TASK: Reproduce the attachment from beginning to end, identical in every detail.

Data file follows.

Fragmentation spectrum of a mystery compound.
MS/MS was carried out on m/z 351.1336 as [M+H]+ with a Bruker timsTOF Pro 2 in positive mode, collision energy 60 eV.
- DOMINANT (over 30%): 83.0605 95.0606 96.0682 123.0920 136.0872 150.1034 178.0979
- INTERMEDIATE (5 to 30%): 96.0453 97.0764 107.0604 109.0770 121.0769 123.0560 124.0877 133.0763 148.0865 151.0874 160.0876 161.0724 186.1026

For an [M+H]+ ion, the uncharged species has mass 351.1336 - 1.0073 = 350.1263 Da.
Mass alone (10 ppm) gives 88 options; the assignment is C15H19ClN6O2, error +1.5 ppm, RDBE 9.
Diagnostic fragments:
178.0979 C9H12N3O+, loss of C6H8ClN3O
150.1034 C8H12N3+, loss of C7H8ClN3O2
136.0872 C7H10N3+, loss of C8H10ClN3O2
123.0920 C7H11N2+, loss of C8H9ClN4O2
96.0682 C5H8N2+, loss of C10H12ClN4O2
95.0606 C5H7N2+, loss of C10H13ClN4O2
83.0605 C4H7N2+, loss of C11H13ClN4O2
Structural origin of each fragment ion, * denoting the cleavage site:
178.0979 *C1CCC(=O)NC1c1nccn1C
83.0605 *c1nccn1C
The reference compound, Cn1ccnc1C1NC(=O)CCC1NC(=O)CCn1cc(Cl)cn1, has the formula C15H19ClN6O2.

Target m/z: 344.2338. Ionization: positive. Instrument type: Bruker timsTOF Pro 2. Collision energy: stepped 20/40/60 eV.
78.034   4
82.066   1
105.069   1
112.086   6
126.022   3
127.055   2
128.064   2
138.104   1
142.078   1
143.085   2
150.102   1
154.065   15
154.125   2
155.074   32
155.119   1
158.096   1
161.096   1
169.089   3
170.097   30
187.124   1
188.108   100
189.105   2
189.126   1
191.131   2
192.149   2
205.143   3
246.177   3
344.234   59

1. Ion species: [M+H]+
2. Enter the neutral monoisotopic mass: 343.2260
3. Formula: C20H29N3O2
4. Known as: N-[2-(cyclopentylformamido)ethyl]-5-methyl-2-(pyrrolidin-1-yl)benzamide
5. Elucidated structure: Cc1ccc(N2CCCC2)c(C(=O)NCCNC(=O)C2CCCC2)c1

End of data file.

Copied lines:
Fragmentation spectrum of a mystery compound.
MS/MS was carried out on m/z 351.1336 as [M+H]+ with a Bruker timsTOF Pro 2 in positive mode, collision energy 60 eV.
- DOMINANT (over 30%): 83.0605 95.0606 96.0682 123.0920 136.0872 150.1034 178.0979
- INTERMEDIATE (5 to 30%): 96.0453 97.0764 107.0604 109.0770 121.0769 123.0560 124.0877 133.0763 148.0865 151.0874 160.0876 161.0724 186.1026

For an [M+H]+ ion, the uncharged species has mass 351.1336 - 1.0073 = 350.1263 Da.
Mass alone (10 ppm) gives 88 options; the assignment is C15H19ClN6O2, error +1.5 ppm, RDBE 9.
Diagnostic fragments:
178.0979 C9H12N3O+, loss of C6H8ClN3O
150.1034 C8H12N3+, loss of C7H8ClN3O2
136.0872 C7H10N3+, loss of C8H10ClN3O2
123.0920 C7H11N2+, loss of C8H9ClN4O2
96.0682 C5H8N2+, loss of C10H12ClN4O2
95.0606 C5H7N2+, loss of C10H13ClN4O2
83.0605 C4H7N2+, loss of C11H13ClN4O2
Structural origin of each fragment ion, * denoting the cleavage site:
178.0979 *C1CCC(=O)NC1c1nccn1C
83.0605 *c1nccn1C
The reference compound, Cn1ccnc1C1NC(=O)CCC1NC(=O)CCn1cc(Cl)cn1, has the formula C15H19ClN6O2.

Target m/z: 344.2338. Ionization: positive. Instrument type: Bruker timsTOF Pro 2. Collision energy: stepped 20/40/60 eV.
78.034   4
82.066   1
105.069   1
112.086   6
126.022   3
127.055   2
128.064   2
138.104   1
142.078   1
143.085   2
150.102   1
154.065   15
154.125   2
155.074   32
155.119   1
158.096   1
161.096   1
169.089   3
170.097   30
187.124   1
188.108   100
189.105   2
189.126   1
191.131   2
192.149   2
205.143   3
246.177   3
344.234   59

1. Ion species: [M+H]+
2. Enter the neutral monoisotopic mass: 343.2260
3. Formula: C20H29N3O2
4. Known as: N-[2-(cyclopentylformamido)ethyl]-5-methyl-2-(pyrrolidin-1-yl)benzamide
5. Elucidated structure: Cc1ccc(N2CCCC2)c(C(=O)NCCNC(=O)C2CCCC2)c1